Although the cicadas abound most upon the oak, they resort occasionally to other forest trees, and even to shrubs, when impelled by the necessity for depositing their eggs, and not infrequently commit them to fruit trees, when the latter are in the vicinity. Indeed there seem to be no trees or shrubs which are exempted from their attacks, except those of the pine and fir tribes, and of these even the white cedar is sometimes invaded by them. The punctured limbs languish and die soon after the eggs which are placed in them are hatched; they are broken by the winds or by their own weight, and either remain hanging by the bark alone, or fall with their withered foliage to the ground. In this way orchards have suffered severely in consequence of the injurious punctures of these insects.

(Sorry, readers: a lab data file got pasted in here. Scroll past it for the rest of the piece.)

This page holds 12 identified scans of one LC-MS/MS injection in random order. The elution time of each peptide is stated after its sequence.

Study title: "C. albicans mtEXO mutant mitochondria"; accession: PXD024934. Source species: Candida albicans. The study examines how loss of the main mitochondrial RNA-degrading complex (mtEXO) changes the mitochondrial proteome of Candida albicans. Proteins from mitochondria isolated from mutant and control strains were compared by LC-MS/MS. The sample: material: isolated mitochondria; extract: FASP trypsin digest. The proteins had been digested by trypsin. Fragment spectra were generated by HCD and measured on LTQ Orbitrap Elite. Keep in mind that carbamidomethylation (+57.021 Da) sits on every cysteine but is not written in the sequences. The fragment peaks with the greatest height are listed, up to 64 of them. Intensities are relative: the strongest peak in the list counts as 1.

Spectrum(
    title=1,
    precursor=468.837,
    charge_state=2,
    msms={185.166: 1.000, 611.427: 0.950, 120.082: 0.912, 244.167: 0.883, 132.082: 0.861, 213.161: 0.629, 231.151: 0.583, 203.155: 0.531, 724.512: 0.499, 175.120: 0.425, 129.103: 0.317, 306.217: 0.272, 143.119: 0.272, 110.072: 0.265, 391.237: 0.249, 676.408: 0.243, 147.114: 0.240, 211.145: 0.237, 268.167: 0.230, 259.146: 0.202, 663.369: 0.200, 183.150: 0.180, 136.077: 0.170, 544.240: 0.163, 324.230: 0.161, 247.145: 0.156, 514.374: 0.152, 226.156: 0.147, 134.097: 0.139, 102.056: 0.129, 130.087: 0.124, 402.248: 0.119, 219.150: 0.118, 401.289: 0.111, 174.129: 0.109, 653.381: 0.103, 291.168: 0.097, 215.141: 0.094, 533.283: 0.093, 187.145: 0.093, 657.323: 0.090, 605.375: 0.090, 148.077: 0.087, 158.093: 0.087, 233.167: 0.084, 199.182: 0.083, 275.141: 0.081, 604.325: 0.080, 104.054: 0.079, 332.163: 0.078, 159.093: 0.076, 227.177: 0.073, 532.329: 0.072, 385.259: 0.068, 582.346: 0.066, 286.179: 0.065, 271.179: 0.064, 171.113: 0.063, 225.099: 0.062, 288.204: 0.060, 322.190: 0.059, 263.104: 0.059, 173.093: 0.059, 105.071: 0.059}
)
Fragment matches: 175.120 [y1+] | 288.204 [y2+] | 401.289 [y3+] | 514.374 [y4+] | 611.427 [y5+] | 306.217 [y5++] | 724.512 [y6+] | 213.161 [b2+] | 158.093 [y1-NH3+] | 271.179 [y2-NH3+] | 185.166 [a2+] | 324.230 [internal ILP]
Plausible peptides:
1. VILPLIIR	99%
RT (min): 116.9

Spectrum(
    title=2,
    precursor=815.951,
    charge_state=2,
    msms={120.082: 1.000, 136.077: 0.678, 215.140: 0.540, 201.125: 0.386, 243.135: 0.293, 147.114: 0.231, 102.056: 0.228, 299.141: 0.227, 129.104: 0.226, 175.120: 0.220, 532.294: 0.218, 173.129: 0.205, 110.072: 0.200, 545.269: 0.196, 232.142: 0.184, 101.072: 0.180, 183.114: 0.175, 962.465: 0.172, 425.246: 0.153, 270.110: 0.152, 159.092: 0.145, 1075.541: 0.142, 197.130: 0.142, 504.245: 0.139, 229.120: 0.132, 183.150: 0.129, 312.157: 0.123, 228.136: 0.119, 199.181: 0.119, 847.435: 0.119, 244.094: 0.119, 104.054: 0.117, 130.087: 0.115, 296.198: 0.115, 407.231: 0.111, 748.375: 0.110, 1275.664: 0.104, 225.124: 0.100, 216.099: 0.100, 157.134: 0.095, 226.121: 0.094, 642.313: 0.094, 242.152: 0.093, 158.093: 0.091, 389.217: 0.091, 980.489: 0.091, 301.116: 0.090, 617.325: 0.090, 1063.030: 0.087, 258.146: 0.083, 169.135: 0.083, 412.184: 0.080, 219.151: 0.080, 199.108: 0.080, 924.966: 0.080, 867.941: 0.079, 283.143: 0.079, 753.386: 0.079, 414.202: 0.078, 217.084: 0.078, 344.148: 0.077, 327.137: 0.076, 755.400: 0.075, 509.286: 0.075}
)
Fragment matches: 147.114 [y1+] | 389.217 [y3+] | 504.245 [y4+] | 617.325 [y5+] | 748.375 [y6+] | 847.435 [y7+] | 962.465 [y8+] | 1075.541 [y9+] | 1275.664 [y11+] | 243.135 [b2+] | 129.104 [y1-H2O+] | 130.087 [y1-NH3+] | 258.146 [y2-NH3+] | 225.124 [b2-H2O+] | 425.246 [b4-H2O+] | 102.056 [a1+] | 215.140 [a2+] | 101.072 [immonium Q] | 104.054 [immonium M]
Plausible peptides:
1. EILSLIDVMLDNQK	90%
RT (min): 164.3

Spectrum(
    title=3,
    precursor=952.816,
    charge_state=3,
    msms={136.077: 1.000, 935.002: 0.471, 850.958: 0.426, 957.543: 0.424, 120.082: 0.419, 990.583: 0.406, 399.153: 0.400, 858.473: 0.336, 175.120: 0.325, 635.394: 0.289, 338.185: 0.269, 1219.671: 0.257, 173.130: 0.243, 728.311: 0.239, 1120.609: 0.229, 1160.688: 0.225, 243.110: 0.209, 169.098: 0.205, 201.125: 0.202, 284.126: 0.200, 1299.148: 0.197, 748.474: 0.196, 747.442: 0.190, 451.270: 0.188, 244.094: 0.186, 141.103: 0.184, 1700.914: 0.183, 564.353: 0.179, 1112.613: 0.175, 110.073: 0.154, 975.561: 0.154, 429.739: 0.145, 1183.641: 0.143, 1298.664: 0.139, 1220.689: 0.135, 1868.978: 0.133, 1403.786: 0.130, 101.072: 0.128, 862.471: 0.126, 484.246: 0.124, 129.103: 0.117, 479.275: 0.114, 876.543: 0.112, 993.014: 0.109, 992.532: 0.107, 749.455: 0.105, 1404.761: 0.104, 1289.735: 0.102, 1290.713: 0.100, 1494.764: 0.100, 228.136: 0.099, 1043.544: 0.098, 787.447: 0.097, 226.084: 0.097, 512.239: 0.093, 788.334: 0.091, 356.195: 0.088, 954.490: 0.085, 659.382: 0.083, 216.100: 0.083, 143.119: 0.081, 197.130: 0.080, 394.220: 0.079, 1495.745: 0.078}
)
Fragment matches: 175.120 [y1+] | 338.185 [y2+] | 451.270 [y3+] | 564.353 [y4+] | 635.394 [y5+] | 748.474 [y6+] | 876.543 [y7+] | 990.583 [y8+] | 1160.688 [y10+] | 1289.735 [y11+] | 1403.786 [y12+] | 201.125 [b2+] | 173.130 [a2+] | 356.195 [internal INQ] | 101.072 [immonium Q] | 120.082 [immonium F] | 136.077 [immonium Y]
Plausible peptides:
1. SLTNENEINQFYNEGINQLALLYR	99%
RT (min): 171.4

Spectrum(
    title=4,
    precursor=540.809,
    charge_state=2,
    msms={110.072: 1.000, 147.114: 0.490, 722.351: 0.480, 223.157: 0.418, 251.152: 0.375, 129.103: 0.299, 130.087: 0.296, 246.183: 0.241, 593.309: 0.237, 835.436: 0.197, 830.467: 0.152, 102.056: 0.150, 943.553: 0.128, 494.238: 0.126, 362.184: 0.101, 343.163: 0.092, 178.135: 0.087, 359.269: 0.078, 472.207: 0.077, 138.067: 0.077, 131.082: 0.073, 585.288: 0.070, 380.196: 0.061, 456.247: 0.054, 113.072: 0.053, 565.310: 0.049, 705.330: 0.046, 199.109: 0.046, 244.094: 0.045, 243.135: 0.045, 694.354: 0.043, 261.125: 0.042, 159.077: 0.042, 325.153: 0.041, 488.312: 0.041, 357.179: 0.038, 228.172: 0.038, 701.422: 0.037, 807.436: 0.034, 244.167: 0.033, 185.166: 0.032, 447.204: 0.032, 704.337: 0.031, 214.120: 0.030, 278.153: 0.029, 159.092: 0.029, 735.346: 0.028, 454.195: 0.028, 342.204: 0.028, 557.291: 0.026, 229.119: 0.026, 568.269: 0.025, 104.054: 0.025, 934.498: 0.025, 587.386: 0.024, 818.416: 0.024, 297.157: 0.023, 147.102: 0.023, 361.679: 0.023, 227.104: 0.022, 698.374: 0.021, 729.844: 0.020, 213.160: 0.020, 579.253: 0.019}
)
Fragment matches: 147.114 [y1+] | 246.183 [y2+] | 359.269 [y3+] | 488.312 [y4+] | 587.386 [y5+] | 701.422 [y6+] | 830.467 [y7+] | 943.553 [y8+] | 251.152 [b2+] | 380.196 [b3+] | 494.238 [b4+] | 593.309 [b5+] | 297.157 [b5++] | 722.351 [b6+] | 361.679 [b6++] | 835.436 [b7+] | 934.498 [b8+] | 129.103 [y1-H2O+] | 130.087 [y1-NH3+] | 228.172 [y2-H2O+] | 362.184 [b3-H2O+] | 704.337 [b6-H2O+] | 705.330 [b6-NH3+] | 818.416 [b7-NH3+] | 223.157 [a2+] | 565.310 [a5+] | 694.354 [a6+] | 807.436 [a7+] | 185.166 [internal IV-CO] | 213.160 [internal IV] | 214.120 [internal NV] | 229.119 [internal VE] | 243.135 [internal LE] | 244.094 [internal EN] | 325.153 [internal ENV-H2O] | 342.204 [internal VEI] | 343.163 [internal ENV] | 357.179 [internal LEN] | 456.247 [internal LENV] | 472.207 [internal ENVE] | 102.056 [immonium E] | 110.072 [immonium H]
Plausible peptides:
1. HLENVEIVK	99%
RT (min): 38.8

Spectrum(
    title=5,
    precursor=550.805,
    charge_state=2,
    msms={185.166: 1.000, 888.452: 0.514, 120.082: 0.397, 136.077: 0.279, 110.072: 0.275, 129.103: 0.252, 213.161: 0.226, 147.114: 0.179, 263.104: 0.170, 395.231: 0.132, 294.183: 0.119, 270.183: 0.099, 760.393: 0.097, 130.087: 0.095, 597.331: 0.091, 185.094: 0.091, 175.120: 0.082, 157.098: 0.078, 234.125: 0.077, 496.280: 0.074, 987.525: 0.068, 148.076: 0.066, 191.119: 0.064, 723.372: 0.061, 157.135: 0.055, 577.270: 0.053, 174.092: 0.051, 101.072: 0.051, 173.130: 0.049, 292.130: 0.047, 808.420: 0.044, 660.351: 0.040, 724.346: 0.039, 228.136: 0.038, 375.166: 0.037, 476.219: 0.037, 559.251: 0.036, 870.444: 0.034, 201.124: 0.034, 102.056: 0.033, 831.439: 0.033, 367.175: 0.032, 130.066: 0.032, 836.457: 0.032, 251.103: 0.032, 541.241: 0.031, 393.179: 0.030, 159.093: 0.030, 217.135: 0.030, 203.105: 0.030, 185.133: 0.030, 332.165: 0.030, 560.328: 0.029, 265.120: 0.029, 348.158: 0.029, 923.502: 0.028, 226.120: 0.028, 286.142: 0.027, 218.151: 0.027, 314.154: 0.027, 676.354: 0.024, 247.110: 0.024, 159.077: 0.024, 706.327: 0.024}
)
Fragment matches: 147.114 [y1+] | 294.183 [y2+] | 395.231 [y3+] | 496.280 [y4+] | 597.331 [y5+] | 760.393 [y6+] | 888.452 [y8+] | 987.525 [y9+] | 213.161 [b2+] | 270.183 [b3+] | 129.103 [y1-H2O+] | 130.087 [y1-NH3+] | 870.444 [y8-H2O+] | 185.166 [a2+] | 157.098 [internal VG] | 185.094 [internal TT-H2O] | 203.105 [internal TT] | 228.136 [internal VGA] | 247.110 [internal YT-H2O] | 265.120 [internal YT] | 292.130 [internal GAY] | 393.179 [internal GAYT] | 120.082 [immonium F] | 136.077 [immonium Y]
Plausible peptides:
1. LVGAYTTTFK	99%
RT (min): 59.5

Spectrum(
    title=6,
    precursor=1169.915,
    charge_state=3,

The eggs are [2 mm] long, and [1.6 mm] through the middle, but taper at each end to an obtuse point, and are of pearl-white color. The shell is so thin and delicate that the form of the included insect can be seen before the egg is hatched, which occurs, according to Dr. Potter, in fifty-two days after it is laid, but Miss Morris says forty-two days, and other persons say in fourteen days. 

Dramatic earthward plunge